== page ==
How has drinking milk changed the human genome? It used to be that humans switched off the gene that digests lactose shortly after being weaned from their mothers’ milk, but Northern Europeans keep the gene switched on until adulthood. How did that happen? It’s a direct effect of culture shaping evolution. The theory that human culture can play an evolutionary role is relatively new; it used to be thought that human culture slowed or stopped evolution. Two of the earliest proponents of this new approach to genes and culture coevolution are Robert Boyd and Peter J. Richerson, and they were the centerpiece of a recent New York Times article on the theory. The idea that genes and culture co-evolve has been around for several decades but has started to win converts only recently. Two leading proponents, Robert Boyd of the University of California, Los Angeles, and Peter J. Richerson of the University of California, Davis, have argued for years that genes and culture were intertwined in shaping human evolution. “It wasn’t like we were despised, just kind of ignored,” Dr. Boyd said. But in the last few years, references by other scientists to their writings have “gone up hugely,” he . . .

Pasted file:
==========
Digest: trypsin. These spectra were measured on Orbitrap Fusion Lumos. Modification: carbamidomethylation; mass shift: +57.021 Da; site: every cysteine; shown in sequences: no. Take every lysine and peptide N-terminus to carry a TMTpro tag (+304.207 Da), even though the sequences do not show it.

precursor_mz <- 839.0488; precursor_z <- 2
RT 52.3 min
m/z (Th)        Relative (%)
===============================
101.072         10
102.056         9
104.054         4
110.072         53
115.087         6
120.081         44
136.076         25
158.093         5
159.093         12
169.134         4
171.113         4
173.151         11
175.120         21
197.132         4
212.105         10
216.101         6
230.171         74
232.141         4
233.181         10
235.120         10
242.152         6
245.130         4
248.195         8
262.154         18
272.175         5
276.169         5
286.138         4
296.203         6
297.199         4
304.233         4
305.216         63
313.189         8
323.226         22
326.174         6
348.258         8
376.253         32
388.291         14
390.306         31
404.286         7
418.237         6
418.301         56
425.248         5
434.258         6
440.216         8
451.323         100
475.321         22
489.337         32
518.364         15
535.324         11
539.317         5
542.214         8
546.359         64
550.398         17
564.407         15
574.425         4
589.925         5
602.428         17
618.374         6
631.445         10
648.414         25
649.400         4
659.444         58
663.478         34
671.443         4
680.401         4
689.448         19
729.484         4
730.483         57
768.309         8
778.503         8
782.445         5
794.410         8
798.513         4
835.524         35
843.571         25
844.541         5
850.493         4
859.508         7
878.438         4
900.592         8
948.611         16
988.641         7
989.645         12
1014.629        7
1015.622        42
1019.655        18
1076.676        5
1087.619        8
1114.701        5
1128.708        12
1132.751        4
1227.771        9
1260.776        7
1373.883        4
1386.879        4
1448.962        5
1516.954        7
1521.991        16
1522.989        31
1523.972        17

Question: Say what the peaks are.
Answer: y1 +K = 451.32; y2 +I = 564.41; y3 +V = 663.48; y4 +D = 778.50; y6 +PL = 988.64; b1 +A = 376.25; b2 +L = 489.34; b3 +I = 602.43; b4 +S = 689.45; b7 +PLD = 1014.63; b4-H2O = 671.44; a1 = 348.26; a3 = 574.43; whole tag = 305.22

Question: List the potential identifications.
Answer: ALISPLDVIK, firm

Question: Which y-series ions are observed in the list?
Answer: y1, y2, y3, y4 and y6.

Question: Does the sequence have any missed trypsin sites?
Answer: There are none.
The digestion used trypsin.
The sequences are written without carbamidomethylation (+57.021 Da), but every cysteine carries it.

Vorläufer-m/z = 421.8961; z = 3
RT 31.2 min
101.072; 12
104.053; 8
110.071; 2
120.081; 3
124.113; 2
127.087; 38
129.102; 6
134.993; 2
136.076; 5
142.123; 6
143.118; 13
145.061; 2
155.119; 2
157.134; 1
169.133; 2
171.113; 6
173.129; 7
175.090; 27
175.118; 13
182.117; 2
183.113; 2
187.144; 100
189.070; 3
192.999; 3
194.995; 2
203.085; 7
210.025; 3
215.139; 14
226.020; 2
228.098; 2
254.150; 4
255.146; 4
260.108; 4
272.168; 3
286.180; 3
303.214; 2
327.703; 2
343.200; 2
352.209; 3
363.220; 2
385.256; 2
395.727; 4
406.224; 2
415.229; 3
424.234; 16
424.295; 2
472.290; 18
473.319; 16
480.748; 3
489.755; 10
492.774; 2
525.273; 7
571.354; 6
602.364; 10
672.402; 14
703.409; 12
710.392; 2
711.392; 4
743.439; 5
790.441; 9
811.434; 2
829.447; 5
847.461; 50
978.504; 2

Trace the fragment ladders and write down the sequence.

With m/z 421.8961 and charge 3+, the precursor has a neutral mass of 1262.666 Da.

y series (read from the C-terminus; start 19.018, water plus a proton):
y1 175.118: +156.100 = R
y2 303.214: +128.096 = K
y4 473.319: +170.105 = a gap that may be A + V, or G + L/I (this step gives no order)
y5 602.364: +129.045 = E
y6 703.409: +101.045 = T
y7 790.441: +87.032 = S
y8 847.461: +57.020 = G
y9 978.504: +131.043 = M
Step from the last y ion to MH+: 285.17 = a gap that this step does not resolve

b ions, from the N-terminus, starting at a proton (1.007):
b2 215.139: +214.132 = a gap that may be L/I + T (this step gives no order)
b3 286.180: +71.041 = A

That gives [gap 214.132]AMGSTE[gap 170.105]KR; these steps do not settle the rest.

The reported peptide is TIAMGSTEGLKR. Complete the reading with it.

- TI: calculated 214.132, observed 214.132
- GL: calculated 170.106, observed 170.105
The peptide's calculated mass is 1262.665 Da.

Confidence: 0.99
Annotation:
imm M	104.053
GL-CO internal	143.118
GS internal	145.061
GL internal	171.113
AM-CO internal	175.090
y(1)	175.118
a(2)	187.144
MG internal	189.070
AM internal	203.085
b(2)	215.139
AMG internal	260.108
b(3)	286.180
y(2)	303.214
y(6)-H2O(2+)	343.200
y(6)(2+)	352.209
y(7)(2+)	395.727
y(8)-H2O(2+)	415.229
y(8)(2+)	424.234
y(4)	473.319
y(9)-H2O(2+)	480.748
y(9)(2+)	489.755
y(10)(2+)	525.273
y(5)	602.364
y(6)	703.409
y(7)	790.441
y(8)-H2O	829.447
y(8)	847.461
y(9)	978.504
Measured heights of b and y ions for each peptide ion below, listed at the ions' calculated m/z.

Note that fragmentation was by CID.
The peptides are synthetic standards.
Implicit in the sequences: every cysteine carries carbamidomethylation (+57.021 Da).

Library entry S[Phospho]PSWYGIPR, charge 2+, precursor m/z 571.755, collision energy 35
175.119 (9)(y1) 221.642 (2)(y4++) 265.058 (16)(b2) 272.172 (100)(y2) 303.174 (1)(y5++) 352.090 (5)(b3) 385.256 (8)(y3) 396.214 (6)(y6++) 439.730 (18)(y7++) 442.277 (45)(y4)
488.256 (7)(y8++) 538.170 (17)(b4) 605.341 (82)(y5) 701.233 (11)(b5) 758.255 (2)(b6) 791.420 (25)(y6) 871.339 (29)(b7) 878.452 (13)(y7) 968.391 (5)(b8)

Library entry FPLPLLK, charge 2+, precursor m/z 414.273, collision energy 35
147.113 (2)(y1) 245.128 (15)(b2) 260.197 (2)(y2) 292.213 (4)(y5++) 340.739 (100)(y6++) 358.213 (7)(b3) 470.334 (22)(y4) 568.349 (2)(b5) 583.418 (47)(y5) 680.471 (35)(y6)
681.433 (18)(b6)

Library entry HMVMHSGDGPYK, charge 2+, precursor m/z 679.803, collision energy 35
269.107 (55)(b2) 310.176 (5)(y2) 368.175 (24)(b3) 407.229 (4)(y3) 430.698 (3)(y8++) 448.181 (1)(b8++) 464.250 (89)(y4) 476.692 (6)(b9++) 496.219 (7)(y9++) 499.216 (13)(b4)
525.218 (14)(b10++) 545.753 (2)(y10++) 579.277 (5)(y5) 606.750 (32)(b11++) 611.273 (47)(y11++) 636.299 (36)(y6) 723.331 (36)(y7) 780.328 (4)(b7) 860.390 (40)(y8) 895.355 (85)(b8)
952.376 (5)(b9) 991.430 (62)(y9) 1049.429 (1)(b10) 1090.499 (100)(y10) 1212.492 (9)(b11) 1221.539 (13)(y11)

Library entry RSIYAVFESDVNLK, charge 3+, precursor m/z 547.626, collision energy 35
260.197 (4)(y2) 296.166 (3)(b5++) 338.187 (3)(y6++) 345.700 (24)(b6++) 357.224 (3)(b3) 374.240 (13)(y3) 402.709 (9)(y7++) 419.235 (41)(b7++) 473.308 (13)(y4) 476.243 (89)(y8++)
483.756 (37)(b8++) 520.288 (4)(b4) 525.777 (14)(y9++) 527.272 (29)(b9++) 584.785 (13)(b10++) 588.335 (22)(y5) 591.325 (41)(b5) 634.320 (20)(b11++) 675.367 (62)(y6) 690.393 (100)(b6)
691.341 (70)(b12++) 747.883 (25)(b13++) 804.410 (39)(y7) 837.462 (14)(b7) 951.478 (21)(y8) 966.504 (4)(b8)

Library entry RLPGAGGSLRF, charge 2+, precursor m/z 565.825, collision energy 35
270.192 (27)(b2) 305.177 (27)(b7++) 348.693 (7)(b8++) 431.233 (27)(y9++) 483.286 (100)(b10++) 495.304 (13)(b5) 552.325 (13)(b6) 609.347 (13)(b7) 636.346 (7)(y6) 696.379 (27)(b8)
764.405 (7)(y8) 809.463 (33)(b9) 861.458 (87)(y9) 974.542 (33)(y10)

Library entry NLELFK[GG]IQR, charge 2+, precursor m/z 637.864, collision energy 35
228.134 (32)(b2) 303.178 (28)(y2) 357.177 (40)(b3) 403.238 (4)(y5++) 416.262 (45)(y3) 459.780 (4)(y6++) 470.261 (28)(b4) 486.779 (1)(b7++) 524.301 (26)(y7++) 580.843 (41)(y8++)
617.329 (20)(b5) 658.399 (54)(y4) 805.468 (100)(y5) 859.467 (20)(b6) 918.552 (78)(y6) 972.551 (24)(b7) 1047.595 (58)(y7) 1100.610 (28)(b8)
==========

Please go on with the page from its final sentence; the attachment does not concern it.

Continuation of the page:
Read more »

Ocean Change and the Extinction of Life on Earth

March 2, 2010
By
Ocean Change and the Extinction of Life on Earth

Good science doesn’t always tell you what you want to hear. So while the message at the core of Alana Mitchell’s Seasick: Ocean Change and the Extinction of Life on Earth, might be particularly hard to swallow, it is nevertheless a much needed medicine for our ailing oceans. As Rick MacPherson notes in a recent review of the book for the latest edition of the American Scientist: In Seasick: Ocean Change and the Extinction of Life on Earth,… Mitchell trawls the oxygen-depleted oceanic dead zones in the Gulf of Mexico, counts the days after the full moon in Panama to figure out when to search for signs of coral spawn, questions what a souring ocean chemistry holds for the future of marine plankton communities, and recounts the actions that have depleted global fisheries, documenting the toll that one frightening assault after another has taken on our ocean. Their cumulative effect has pushed us across a threshold. It appears that global systems may already be unable to return the ocean to its former state and are beginning instead to interact to create a new, far less hospitable state. Find out more about the book on the University of Chicago Press website, . . .

Read more »

Search for books and authors